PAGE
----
Three new books on UFOs: The truth is in there, somewhere
A review of three new books about Unidentified Flying Objects. They look at UFOS through several lenses; through sociology, psychology, science and, of course, government conspiracy.
The Washington Post
UFOs exist — about that we all must agree. As long as humans have gazed heavenward, we have seen inexplicable objects. In the early 1800s, scientists debated the nature of what we now call meteors. In 1947, Kenneth Arnold saw nine objects darting about Mount Rainier, the report that gave birth to modern stories of flying saucers.
In "Paranormal America: Ghost Encounters, UFO Sightings, Bigfoot Hunts, and Other Curiosities in Religion and Culture" (New York University, 272 pp., $20), we learn that almost one in five Americans claims to have seen something in the sky that they could not identify.
Despite the prevalence of such sightings, though, witnesses are usually the butt of jokes.
Christopher D. Bader, F. Carson Mencken and Joseph O. Baker, the authors of "Paranormal America," offer a possible reason for our dismissive attitude. Believers tend to be unmarried men of limited economic means — the stereotypical yahoo, seeing the world through beer-bottle glasses.
But the authors convincingly show that believing in flying saucers or some other paranormal subject — Bigfoot, ghosts, astrology, psychics — is not fringe at all. More than two-thirds of Americans accept the reality of at least one such phenomenon.
Leslie Kean's book "UFOs: Generals, Pilots, and Government Officials Go on the Record" (Harmony, 352 pp., $25.99) presents flying-saucer reports from a host of credible observers, pilots, soldiers and politicians. Believing in UFOs is a rational response to the world as it is experienced. Perhaps our jokes, then, stem from lack of understanding — or fear.
But even if we admit the existence of unidentified flying objects, we must also acknowledge that we have no idea what they are. This ignorance has several causes: Some UFOs might be human-made objects that an observer doesn't recognize; others might be atmospheric anomalies that science has yet to explain; they might also be secret military technologies. And, of course, UFOs might be extraterrestrial vehicles.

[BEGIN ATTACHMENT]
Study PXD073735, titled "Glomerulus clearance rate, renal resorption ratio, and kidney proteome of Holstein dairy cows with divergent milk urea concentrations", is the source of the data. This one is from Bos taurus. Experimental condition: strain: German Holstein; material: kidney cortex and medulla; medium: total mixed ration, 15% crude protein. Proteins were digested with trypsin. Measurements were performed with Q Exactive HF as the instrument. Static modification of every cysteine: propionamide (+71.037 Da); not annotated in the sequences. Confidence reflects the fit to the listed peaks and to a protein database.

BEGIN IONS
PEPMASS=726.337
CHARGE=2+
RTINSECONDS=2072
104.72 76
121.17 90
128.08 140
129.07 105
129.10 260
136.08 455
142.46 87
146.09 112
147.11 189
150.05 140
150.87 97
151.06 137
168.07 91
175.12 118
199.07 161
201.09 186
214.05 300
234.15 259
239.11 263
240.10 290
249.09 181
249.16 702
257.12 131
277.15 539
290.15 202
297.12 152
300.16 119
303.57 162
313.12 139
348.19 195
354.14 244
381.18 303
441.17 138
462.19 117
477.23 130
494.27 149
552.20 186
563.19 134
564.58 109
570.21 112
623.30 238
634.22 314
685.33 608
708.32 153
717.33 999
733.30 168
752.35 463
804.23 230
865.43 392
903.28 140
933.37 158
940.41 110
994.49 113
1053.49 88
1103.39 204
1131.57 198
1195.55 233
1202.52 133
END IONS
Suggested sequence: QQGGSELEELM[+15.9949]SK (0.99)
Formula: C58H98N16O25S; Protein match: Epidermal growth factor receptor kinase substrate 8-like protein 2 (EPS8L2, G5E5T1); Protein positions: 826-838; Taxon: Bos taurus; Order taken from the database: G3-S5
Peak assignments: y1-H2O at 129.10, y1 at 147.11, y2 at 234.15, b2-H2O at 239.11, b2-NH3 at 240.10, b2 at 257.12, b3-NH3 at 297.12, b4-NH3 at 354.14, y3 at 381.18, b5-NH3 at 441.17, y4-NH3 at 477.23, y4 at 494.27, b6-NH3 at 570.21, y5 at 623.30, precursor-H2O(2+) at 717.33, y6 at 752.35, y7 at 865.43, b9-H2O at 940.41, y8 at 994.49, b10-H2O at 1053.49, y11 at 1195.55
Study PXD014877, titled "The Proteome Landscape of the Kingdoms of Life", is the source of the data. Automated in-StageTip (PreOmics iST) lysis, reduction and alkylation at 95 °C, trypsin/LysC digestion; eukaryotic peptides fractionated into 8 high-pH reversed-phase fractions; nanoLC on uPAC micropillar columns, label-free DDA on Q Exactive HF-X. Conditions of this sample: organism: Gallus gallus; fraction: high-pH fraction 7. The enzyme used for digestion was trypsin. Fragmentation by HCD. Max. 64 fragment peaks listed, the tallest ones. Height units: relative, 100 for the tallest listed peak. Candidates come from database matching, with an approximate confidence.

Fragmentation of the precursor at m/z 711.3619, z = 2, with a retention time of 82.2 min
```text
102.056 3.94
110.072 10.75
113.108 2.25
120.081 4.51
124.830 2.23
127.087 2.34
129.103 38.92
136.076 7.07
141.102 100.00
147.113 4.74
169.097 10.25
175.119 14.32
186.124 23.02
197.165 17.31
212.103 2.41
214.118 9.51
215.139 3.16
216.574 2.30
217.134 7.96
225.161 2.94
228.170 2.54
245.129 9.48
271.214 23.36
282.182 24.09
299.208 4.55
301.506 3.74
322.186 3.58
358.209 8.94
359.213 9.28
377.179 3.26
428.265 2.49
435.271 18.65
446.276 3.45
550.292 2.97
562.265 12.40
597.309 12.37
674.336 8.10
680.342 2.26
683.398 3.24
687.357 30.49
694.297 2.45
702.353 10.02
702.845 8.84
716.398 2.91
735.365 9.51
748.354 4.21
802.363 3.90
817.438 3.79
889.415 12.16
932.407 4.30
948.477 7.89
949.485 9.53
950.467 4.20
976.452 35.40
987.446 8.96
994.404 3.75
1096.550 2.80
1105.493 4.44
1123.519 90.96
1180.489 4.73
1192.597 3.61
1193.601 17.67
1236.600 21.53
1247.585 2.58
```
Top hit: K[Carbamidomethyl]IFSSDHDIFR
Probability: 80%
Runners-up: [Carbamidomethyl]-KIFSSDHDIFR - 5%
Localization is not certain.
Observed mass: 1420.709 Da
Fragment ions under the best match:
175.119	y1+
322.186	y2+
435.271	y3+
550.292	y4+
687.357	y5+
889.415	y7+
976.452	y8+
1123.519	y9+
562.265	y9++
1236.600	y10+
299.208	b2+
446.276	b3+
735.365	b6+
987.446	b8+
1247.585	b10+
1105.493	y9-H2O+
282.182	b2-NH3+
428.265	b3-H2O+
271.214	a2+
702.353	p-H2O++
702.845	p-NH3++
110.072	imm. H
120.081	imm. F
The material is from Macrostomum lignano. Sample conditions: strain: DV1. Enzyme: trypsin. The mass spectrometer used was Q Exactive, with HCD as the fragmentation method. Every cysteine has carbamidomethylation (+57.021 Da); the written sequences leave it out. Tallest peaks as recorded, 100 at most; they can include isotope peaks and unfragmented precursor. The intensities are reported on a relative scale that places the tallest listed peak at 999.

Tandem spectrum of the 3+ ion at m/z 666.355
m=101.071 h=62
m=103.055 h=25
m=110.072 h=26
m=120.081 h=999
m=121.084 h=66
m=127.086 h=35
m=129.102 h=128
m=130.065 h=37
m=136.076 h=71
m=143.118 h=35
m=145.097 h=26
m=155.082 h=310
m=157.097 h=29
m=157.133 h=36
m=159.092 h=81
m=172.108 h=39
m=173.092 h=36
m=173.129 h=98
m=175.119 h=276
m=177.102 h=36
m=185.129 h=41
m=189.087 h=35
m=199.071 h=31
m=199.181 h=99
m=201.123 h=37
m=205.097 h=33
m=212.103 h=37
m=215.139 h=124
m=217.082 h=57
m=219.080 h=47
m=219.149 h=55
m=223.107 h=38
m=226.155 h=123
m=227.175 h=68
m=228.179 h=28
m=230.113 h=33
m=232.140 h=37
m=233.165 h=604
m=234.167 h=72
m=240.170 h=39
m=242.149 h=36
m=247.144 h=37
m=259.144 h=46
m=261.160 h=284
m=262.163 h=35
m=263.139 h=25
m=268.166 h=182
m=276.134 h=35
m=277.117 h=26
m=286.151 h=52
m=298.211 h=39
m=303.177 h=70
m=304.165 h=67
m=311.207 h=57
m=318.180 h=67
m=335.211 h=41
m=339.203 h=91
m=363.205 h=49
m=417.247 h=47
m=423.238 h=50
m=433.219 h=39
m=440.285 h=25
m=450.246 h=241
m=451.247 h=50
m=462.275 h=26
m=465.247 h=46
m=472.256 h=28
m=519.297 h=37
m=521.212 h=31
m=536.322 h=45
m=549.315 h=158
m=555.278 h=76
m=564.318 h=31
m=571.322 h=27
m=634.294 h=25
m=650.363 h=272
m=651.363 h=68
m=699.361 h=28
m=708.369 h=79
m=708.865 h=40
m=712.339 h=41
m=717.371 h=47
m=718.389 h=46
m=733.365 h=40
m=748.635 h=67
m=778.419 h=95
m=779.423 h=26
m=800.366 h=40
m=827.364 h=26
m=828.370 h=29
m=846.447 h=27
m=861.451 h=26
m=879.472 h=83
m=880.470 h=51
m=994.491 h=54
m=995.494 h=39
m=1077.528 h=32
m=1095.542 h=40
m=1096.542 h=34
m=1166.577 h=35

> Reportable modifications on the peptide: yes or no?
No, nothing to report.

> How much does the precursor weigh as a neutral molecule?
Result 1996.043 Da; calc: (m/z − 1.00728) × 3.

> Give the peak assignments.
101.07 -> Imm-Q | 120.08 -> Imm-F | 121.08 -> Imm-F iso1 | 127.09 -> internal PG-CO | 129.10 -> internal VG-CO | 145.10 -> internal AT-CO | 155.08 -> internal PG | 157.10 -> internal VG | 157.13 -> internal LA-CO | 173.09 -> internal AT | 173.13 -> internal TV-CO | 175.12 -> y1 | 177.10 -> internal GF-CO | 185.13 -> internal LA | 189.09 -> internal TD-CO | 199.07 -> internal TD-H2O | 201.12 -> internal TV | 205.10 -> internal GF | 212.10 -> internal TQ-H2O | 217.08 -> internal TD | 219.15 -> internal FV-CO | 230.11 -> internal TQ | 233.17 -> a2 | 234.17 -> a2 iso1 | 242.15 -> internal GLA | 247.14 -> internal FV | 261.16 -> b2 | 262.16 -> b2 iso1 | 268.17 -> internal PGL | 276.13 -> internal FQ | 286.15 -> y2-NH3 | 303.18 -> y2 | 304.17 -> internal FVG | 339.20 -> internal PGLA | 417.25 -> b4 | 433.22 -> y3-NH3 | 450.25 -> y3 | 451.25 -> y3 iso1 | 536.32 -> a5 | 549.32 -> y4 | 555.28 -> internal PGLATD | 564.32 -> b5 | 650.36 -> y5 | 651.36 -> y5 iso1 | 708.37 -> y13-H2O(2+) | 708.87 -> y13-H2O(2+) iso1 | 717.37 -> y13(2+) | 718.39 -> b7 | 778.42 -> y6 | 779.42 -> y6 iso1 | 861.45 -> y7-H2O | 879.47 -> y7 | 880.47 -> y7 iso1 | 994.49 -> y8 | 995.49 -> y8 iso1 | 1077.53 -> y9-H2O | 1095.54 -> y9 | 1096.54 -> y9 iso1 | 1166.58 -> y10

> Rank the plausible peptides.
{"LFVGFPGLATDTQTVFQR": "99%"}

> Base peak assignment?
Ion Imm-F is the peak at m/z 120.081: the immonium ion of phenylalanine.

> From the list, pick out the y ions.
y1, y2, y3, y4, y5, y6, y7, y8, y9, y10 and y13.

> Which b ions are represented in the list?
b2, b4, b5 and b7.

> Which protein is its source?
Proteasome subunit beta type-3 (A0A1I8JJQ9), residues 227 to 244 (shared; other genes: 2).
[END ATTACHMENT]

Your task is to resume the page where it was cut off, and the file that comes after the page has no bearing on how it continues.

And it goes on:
In the absence of a definitive explanation, UFOs have become ensnared in the language of mythology. A dozen years after Arnold's sighting, the psychologist Carl Jung proposed that UFOs symbolized a wish that the gods, having departed from this violent world, were returning. More often, UFO stories suggest something about the witness' relationship to the government.
That is certainly the motivating theme of Kean's unpersuasive book. An investigative reporter, Kean argues that a fearful U.S. government relies on propaganda to downplay the existence of UFOs.
Too many reputable people have seen UFOs, she argues, and the objects' physical characteristics make it hard to conclude anything except that they are visitors from outer space.
She acknowledges that the government did study the phenomena from 1947 to 1969, and she suspects that a secret cabal may continue the research, but she insists that the official position has been to ignore UFOs or "influence mass media and infiltrate civilian research groups for the purpose of debunking UFOs."
In "Mirage Men: An Adventure Into Paranoia, Espionage, Psychological Warfare, and UFOs" (Skyhorse, 352 pp., $22.95), veteran UFOlogist Mark Pilkington allows that some UFOs might come from other planets, but he argues that the vast majority of the mythology is spread by tellers of tall tales — what he calls mirage men.
And the mirage men par excellence are government agents, masters of disinformation. His prime example is Richard Doty, a former member of the Air Force Office of Special Investigations who, in the 1970s and '80s, spread wild tales of secret government contacts with aliens, stories that have since become canonical for UFO believers.
"Mirage Men" occasionally devolves into conspiracy-mongering, with government agents behind every rock, but ultimately it is persuasive, if not definitive.
In Pilkington's telling, UFO stories are "weapons of mass deception," used in bureaucratic battles to discredit competing agencies or protect real secrets. This is the stuff of normal power politics.
But, as these books show, the government's powers are not limited to raising an army or collecting taxes. Our fantasies, too, are subject to its machinations.
Joshua Blu Buhs is author of "Bigfoot: The Life and Times of a Legend."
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